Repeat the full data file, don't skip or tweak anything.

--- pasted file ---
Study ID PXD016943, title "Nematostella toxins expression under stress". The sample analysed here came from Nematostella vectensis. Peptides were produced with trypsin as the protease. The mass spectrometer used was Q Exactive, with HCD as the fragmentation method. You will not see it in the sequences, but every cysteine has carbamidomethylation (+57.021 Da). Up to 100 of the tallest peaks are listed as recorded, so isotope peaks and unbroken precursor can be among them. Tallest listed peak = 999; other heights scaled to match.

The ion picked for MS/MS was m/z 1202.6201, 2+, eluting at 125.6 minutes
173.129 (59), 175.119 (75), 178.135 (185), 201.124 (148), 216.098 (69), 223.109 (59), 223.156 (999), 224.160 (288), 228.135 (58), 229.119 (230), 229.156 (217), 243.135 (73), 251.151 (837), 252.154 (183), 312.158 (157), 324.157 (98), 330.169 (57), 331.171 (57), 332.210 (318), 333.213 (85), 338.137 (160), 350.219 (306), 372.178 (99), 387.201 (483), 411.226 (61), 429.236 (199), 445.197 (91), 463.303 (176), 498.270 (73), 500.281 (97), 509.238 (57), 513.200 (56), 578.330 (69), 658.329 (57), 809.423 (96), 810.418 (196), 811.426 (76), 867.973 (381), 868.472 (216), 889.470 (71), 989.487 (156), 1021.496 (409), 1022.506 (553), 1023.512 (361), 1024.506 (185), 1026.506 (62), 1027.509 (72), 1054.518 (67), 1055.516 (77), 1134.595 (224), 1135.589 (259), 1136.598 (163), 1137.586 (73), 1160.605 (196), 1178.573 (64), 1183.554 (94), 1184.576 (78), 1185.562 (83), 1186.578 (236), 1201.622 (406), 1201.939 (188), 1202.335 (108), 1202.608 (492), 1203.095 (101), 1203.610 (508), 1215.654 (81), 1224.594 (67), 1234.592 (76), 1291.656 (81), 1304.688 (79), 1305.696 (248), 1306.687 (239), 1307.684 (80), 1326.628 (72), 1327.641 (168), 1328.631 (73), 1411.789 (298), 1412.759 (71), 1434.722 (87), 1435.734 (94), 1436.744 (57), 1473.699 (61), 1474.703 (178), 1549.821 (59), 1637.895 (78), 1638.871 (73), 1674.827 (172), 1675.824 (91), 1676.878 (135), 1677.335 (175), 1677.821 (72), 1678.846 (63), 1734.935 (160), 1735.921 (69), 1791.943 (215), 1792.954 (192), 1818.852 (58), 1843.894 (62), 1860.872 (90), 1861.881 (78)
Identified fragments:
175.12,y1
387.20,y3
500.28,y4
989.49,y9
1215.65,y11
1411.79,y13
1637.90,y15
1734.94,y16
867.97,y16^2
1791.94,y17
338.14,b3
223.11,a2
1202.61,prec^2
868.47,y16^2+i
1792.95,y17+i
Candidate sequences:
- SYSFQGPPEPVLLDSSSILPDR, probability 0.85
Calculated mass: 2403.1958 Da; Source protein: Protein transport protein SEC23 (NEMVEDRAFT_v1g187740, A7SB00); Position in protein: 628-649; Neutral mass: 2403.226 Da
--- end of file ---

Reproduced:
Study ID PXD016943, title "Nematostella toxins expression under stress". The sample analysed here came from Nematostella vectensis. Peptides were produced with trypsin as the protease. The mass spectrometer used was Q Exactive, with HCD as the fragmentation method. You will not see it in the sequences, but every cysteine has carbamidomethylation (+57.021 Da). Up to 100 of the tallest peaks are listed as recorded, so isotope peaks and unbroken precursor can be among them. Tallest listed peak = 999; other heights scaled to match.

The ion picked for MS/MS was m/z 1202.6201, 2+, eluting at 125.6 minutes
173.129 (59), 175.119 (75), 178.135 (185), 201.124 (148), 216.098 (69), 223.109 (59), 223.156 (999), 224.160 (288), 228.135 (58), 229.119 (230), 229.156 (217), 243.135 (73), 251.151 (837), 252.154 (183), 312.158 (157), 324.157 (98), 330.169 (57), 331.171 (57), 332.210 (318), 333.213 (85), 338.137 (160), 350.219 (306), 372.178 (99), 387.201 (483), 411.226 (61), 429.236 (199), 445.197 (91), 463.303 (176), 498.270 (73), 500.281 (97), 509.238 (57), 513.200 (56), 578.330 (69), 658.329 (57), 809.423 (96), 810.418 (196), 811.426 (76), 867.973 (381), 868.472 (216), 889.470 (71), 989.487 (156), 1021.496 (409), 1022.506 (553), 1023.512 (361), 1024.506 (185), 1026.506 (62), 1027.509 (72), 1054.518 (67), 1055.516 (77), 1134.595 (224), 1135.589 (259), 1136.598 (163), 1137.586 (73), 1160.605 (196), 1178.573 (64), 1183.554 (94), 1184.576 (78), 1185.562 (83), 1186.578 (236), 1201.622 (406), 1201.939 (188), 1202.335 (108), 1202.608 (492), 1203.095 (101), 1203.610 (508), 1215.654 (81), 1224.594 (67), 1234.592 (76), 1291.656 (81), 1304.688 (79), 1305.696 (248), 1306.687 (239), 1307.684 (80), 1326.628 (72), 1327.641 (168), 1328.631 (73), 1411.789 (298), 1412.759 (71), 1434.722 (87), 1435.734 (94), 1436.744 (57), 1473.699 (61), 1474.703 (178), 1549.821 (59), 1637.895 (78), 1638.871 (73), 1674.827 (172), 1675.824 (91), 1676.878 (135), 1677.335 (175), 1677.821 (72), 1678.846 (63), 1734.935 (160), 1735.921 (69), 1791.943 (215), 1792.954 (192), 1818.852 (58), 1843.894 (62), 1860.872 (90), 1861.881 (78)
Identified fragments:
175.12,y1
387.20,y3
500.28,y4
989.49,y9
1215.65,y11
1411.79,y13
1637.90,y15
1734.94,y16
867.97,y16^2
1791.94,y17
338.14,b3
223.11,a2
1202.61,prec^2
868.47,y16^2+i
1792.95,y17+i
Candidate sequences:
- SYSFQGPPEPVLLDSSSILPDR, probability 0.85
Calculated mass: 2403.1958 Da; Source protein: Protein transport protein SEC23 (NEMVEDRAFT_v1g187740, A7SB00); Position in protein: 628-649; Neutral mass: 2403.226 Da